Tasked with the important task of supervising monetary policy, financial regulation and above all, preventing systemic financial risk, the FSDC is helmed by the Vice Premier of China, Liu He, who is notably more highly ranked than the heads of the other regulatory commissions and PBOC. There is no direct parallel in the US, as the SEC, CFTC, FinCEN, and the Federal Reserve are only granted legislative and regulatory power over their respective verticals.
While the May 21st notice itself lacked details regarding how enforcement would look like, it differs from previous similar calls for regulation in that it was signed off personally by Vice Premier Liu. This signalled that a crackdown was likely a high priority for China.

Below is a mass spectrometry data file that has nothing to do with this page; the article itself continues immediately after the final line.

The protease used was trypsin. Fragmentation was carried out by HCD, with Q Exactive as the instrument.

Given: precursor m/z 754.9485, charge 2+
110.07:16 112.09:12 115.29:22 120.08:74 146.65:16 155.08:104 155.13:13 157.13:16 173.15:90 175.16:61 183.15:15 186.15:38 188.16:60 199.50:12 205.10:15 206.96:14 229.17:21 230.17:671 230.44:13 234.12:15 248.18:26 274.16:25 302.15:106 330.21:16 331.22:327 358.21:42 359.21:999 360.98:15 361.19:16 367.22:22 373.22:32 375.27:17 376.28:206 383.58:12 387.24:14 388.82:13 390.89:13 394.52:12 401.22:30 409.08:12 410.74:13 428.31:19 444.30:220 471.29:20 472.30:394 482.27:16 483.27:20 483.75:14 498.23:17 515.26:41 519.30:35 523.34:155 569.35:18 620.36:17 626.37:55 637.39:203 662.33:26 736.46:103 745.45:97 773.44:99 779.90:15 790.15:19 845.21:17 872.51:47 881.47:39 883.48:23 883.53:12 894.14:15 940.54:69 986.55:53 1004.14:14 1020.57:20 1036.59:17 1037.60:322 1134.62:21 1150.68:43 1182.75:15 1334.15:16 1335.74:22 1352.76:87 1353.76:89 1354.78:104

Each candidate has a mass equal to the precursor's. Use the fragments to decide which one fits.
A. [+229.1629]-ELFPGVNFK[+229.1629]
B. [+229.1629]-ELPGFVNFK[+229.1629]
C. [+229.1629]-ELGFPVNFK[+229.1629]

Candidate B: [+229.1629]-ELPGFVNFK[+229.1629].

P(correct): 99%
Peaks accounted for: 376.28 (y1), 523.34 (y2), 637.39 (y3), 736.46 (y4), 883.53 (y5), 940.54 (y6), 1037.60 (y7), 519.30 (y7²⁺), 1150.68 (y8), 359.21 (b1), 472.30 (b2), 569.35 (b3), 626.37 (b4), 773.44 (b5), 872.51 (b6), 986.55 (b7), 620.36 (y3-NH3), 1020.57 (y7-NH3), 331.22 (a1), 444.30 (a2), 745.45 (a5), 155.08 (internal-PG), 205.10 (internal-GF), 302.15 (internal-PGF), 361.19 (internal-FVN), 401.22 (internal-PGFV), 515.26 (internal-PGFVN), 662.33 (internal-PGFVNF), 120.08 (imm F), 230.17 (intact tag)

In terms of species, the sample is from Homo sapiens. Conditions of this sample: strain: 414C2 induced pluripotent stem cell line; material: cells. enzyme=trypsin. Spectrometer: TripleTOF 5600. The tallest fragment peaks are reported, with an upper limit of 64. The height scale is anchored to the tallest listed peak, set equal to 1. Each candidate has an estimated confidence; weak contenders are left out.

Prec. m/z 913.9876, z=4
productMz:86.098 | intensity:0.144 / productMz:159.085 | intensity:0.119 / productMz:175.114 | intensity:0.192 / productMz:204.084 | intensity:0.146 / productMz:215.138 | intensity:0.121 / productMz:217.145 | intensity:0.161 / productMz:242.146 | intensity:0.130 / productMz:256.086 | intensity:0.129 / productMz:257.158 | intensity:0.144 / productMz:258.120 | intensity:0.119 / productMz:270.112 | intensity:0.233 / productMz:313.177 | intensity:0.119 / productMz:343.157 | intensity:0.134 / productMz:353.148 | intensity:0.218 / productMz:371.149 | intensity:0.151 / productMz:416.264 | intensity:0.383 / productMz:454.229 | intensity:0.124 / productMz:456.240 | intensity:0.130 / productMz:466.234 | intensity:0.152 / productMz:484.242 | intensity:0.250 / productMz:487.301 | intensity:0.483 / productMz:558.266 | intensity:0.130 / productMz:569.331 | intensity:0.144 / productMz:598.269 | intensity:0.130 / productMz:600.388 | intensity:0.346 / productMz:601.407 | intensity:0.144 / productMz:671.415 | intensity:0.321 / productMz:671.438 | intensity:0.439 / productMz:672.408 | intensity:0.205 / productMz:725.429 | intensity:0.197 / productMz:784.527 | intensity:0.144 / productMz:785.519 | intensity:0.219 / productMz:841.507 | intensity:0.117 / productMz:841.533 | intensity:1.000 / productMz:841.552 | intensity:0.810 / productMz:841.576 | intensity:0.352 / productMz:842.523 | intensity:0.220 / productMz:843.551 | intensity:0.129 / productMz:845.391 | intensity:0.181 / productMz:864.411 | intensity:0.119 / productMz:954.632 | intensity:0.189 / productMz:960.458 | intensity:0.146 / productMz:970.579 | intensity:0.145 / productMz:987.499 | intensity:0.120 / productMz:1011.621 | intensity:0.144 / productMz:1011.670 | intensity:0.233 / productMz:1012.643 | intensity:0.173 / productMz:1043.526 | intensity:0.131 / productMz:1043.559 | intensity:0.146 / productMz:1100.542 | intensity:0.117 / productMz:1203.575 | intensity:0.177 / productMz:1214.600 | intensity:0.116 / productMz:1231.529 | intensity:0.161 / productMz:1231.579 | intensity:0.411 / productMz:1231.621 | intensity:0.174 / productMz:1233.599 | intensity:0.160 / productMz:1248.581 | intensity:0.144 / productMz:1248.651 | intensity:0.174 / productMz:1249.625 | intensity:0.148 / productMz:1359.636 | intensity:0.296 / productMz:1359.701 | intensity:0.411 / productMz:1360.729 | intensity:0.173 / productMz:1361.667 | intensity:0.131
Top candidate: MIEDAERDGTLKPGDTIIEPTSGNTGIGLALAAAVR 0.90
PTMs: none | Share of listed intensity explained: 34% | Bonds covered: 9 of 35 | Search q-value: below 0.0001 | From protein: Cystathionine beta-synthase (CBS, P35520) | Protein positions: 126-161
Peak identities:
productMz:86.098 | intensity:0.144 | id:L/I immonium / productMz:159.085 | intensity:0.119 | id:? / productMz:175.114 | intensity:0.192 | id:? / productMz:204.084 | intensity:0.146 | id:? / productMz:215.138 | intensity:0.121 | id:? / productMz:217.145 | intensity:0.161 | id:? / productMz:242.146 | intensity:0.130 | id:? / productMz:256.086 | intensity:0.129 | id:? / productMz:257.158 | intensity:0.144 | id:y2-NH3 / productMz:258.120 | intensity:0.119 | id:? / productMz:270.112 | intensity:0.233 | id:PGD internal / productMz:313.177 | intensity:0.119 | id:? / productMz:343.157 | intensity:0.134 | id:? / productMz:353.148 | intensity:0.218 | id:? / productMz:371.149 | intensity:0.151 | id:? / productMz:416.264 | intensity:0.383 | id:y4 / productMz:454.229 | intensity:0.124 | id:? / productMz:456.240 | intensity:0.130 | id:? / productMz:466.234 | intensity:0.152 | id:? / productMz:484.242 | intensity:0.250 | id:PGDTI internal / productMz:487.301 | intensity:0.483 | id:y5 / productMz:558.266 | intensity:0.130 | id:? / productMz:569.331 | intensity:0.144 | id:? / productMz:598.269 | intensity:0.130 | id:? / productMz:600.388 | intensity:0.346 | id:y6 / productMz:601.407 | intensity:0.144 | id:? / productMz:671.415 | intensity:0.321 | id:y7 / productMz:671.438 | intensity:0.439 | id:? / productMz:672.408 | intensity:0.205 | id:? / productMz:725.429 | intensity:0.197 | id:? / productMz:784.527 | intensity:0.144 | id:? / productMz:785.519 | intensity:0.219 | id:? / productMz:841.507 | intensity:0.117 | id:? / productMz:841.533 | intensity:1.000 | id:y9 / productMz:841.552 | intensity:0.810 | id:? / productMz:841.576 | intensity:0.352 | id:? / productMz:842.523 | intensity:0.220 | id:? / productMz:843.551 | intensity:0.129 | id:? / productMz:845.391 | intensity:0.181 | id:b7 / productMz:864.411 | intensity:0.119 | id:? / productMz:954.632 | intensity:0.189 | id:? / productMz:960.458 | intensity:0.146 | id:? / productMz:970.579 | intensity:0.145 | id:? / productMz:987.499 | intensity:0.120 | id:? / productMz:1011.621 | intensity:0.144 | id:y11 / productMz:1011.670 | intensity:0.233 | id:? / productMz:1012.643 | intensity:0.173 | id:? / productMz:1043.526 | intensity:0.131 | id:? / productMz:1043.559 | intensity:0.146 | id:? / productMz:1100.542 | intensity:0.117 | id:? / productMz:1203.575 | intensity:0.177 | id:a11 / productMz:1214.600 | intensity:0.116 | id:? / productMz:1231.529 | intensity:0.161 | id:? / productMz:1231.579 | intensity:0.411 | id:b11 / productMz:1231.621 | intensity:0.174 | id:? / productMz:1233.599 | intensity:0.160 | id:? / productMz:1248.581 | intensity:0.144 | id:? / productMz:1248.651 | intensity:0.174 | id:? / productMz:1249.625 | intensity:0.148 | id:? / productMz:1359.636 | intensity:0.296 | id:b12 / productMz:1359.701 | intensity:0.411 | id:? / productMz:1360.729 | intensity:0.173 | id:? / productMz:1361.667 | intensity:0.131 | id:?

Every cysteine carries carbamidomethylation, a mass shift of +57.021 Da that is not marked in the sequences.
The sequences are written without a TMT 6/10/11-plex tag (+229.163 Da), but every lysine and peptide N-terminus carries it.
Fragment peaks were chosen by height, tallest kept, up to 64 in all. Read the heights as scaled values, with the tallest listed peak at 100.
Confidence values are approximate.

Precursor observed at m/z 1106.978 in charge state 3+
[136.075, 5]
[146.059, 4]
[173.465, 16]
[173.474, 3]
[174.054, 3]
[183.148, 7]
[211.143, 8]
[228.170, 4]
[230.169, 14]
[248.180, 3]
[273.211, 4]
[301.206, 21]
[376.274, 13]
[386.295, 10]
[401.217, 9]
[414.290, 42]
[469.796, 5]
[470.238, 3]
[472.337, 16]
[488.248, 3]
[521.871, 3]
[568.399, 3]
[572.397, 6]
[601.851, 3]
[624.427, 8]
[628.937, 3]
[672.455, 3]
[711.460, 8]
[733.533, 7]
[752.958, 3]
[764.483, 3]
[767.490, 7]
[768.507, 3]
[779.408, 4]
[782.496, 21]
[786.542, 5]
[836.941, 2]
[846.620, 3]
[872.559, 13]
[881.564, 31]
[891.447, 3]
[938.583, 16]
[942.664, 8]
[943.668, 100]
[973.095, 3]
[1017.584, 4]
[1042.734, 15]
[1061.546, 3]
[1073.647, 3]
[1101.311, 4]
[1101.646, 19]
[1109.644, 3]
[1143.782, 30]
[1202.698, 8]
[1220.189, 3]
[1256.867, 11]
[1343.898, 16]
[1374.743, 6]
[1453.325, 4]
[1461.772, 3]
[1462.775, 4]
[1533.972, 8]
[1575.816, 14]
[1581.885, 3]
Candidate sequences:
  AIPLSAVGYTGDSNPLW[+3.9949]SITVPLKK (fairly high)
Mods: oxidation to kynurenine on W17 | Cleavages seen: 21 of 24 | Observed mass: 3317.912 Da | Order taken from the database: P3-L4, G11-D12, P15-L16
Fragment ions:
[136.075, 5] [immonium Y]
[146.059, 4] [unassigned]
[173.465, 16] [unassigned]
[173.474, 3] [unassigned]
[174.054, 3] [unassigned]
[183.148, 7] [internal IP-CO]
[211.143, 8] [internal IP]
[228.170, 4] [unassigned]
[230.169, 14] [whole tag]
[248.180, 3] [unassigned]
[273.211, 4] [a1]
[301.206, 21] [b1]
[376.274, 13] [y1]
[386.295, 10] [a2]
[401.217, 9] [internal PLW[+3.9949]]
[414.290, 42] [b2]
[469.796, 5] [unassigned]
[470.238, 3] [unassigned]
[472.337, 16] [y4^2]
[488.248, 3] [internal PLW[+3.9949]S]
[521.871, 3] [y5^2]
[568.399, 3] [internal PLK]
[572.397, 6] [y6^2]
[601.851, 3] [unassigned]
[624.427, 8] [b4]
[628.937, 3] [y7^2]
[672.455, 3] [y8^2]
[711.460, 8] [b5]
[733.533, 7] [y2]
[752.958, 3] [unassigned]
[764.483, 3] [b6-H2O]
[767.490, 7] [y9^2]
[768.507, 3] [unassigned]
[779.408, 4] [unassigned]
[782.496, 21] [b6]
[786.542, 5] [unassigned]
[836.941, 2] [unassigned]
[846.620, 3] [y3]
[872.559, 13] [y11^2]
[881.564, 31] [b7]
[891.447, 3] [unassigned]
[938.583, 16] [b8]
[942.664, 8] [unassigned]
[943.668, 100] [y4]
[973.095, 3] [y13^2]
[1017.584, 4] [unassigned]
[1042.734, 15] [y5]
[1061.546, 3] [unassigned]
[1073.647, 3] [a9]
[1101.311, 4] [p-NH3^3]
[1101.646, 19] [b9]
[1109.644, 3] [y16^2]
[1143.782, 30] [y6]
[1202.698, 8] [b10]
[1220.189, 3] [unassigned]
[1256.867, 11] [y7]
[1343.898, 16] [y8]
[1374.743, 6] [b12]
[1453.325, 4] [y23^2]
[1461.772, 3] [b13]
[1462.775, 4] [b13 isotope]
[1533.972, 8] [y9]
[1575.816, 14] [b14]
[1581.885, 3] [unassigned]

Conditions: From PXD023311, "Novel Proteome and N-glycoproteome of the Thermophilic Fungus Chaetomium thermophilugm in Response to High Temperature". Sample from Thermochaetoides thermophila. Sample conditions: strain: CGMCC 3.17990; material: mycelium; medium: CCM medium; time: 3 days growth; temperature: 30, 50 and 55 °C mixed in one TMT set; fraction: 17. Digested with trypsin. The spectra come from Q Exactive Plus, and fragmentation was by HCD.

What Happened Afterwards?
What happened next came as a surprise to many, especially those who saw China as warming up to crypto and mining.
As recently as 2019, the Securities Regulatory Commission Vice Chairman Jiang Yang was reported to have called for official research into hydroelectricity, cryptocurrency mining and innovations in “financial blockchain”, even citing the need to push for researching early in order to gain an advantage on the international stage. Shortly prior to this, President Xi even stressed the importance of blockchain development on a national scale, highlighting use cases such as data sharing, business process optimization and cost optimization.
In mid 2021, China’s overall stance towards crypto in 2019 seems to have shifted, as following the release of the notice, a series of actions took place in rapid succession:
- May 21st: Notice on mining and trading crackdown released
- May 25th: Inner Mongolia announces measures to restrict Bitcoin mining
- May 27th: Sichuan announces meeting to assess mining ban’s impact
- June 5th: Crypto influencers on Weibo (Chinese Twitter) are suspended